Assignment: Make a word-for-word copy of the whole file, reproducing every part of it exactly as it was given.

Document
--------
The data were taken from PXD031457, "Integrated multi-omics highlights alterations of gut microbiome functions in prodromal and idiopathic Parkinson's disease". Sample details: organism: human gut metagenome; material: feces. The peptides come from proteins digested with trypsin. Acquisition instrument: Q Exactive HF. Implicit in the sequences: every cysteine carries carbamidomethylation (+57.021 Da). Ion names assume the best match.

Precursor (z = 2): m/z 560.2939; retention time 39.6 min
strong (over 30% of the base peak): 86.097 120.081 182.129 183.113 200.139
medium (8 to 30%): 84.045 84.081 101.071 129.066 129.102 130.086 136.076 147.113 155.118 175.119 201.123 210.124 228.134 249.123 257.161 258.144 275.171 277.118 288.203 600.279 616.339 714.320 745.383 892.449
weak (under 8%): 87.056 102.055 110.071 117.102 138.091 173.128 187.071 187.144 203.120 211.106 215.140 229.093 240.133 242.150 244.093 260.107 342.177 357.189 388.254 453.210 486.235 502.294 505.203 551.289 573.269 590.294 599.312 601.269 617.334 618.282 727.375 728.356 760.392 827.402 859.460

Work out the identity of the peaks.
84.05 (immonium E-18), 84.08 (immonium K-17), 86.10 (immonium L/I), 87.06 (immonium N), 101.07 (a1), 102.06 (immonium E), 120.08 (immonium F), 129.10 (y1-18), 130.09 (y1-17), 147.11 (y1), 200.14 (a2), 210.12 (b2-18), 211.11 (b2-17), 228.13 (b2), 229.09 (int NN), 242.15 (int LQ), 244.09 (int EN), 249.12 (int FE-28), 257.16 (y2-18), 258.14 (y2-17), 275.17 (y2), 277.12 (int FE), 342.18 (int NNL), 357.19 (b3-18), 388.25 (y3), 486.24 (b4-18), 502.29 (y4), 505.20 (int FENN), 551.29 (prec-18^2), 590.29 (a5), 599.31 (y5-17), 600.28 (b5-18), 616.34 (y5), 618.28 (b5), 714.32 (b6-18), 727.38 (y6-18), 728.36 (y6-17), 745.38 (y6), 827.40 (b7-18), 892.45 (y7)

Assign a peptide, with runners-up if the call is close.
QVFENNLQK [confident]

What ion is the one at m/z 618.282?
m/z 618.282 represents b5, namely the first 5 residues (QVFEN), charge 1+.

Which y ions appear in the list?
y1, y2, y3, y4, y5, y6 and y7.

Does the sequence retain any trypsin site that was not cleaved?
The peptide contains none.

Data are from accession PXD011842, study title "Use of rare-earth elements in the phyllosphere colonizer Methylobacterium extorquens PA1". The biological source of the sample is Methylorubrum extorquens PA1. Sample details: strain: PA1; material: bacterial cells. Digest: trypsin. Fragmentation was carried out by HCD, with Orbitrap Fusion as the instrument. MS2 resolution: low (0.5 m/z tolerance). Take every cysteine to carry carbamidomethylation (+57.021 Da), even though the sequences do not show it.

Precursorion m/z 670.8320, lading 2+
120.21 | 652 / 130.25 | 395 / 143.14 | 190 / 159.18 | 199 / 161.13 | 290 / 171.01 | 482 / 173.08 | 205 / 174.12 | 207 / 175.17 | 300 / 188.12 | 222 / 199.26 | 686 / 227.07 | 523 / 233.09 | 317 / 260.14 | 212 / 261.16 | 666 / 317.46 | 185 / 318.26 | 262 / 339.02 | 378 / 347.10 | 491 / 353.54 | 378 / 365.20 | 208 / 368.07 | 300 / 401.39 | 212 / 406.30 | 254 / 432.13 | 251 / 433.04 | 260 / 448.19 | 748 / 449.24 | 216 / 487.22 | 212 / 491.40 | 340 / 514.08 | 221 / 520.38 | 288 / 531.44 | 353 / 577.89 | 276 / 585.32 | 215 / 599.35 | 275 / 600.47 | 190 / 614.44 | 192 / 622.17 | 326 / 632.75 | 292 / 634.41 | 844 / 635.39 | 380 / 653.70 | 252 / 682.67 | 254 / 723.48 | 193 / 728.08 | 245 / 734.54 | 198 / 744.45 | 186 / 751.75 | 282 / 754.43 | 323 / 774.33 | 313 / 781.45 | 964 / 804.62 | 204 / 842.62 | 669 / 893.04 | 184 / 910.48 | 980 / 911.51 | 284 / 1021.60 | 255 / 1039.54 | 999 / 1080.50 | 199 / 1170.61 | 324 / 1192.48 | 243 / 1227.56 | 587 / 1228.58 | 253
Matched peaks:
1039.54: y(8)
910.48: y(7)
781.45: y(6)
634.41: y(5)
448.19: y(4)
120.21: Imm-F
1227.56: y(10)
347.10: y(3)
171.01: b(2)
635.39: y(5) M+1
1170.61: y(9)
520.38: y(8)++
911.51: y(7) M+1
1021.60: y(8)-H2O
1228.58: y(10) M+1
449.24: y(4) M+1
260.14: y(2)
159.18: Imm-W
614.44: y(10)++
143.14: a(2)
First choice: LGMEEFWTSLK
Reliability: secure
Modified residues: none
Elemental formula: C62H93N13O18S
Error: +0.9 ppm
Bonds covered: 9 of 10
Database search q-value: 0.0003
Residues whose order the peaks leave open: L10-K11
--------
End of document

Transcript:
The data were taken from PXD031457, "Integrated multi-omics highlights alterations of gut microbiome functions in prodromal and idiopathic Parkinson's disease". Sample details: organism: human gut metagenome; material: feces. The peptides come from proteins digested with trypsin. Acquisition instrument: Q Exactive HF. Implicit in the sequences: every cysteine carries carbamidomethylation (+57.021 Da). Ion names assume the best match.

Precursor (z = 2): m/z 560.2939; retention time 39.6 min
strong (over 30% of the base peak): 86.097 120.081 182.129 183.113 200.139
medium (8 to 30%): 84.045 84.081 101.071 129.066 129.102 130.086 136.076 147.113 155.118 175.119 201.123 210.124 228.134 249.123 257.161 258.144 275.171 277.118 288.203 600.279 616.339 714.320 745.383 892.449
weak (under 8%): 87.056 102.055 110.071 117.102 138.091 173.128 187.071 187.144 203.120 211.106 215.140 229.093 240.133 242.150 244.093 260.107 342.177 357.189 388.254 453.210 486.235 502.294 505.203 551.289 573.269 590.294 599.312 601.269 617.334 618.282 727.375 728.356 760.392 827.402 859.460

Work out the identity of the peaks.
84.05 (immonium E-18), 84.08 (immonium K-17), 86.10 (immonium L/I), 87.06 (immonium N), 101.07 (a1), 102.06 (immonium E), 120.08 (immonium F), 129.10 (y1-18), 130.09 (y1-17), 147.11 (y1), 200.14 (a2), 210.12 (b2-18), 211.11 (b2-17), 228.13 (b2), 229.09 (int NN), 242.15 (int LQ), 244.09 (int EN), 249.12 (int FE-28), 257.16 (y2-18), 258.14 (y2-17), 275.17 (y2), 277.12 (int FE), 342.18 (int NNL), 357.19 (b3-18), 388.25 (y3), 486.24 (b4-18), 502.29 (y4), 505.20 (int FENN), 551.29 (prec-18^2), 590.29 (a5), 599.31 (y5-17), 600.28 (b5-18), 616.34 (y5), 618.28 (b5), 714.32 (b6-18), 727.38 (y6-18), 728.36 (y6-17), 745.38 (y6), 827.40 (b7-18), 892.45 (y7)

Assign a peptide, with runners-up if the call is close.
QVFENNLQK [confident]

What ion is the one at m/z 618.282?
m/z 618.282 represents b5, namely the first 5 residues (QVFEN), charge 1+.

Which y ions appear in the list?
y1, y2, y3, y4, y5, y6 and y7.

Does the sequence retain any trypsin site that was not cleaved?
The peptide contains none.

Data are from accession PXD011842, study title "Use of rare-earth elements in the phyllosphere colonizer Methylobacterium extorquens PA1". The biological source of the sample is Methylorubrum extorquens PA1. Sample details: strain: PA1; material: bacterial cells. Digest: trypsin. Fragmentation was carried out by HCD, with Orbitrap Fusion as the instrument. MS2 resolution: low (0.5 m/z tolerance). Take every cysteine to carry carbamidomethylation (+57.021 Da), even though the sequences do not show it.

Precursorion m/z 670.8320, lading 2+
120.21 | 652 / 130.25 | 395 / 143.14 | 190 / 159.18 | 199 / 161.13 | 290 / 171.01 | 482 / 173.08 | 205 / 174.12 | 207 / 175.17 | 300 / 188.12 | 222 / 199.26 | 686 / 227.07 | 523 / 233.09 | 317 / 260.14 | 212 / 261.16 | 666 / 317.46 | 185 / 318.26 | 262 / 339.02 | 378 / 347.10 | 491 / 353.54 | 378 / 365.20 | 208 / 368.07 | 300 / 401.39 | 212 / 406.30 | 254 / 432.13 | 251 / 433.04 | 260 / 448.19 | 748 / 449.24 | 216 / 487.22 | 212 / 491.40 | 340 / 514.08 | 221 / 520.38 | 288 / 531.44 | 353 / 577.89 | 276 / 585.32 | 215 / 599.35 | 275 / 600.47 | 190 / 614.44 | 192 / 622.17 | 326 / 632.75 | 292 / 634.41 | 844 / 635.39 | 380 / 653.70 | 252 / 682.67 | 254 / 723.48 | 193 / 728.08 | 245 / 734.54 | 198 / 744.45 | 186 / 751.75 | 282 / 754.43 | 323 / 774.33 | 313 / 781.45 | 964 / 804.62 | 204 / 842.62 | 669 / 893.04 | 184 / 910.48 | 980 / 911.51 | 284 / 1021.60 | 255 / 1039.54 | 999 / 1080.50 | 199 / 1170.61 | 324 / 1192.48 | 243 / 1227.56 | 587 / 1228.58 | 253
Matched peaks:
1039.54: y(8)
910.48: y(7)
781.45: y(6)
634.41: y(5)
448.19: y(4)
120.21: Imm-F
1227.56: y(10)
347.10: y(3)
171.01: b(2)
635.39: y(5) M+1
1170.61: y(9)
520.38: y(8)++
911.51: y(7) M+1
1021.60: y(8)-H2O
1228.58: y(10) M+1
449.24: y(4) M+1
260.14: y(2)
159.18: Imm-W
614.44: y(10)++
143.14: a(2)
First choice: LGMEEFWTSLK
Reliability: secure
Modified residues: none
Elemental formula: C62H93N13O18S
Error: +0.9 ppm
Bonds covered: 9 of 10
Database search q-value: 0.0003
Residues whose order the peaks leave open: L10-K11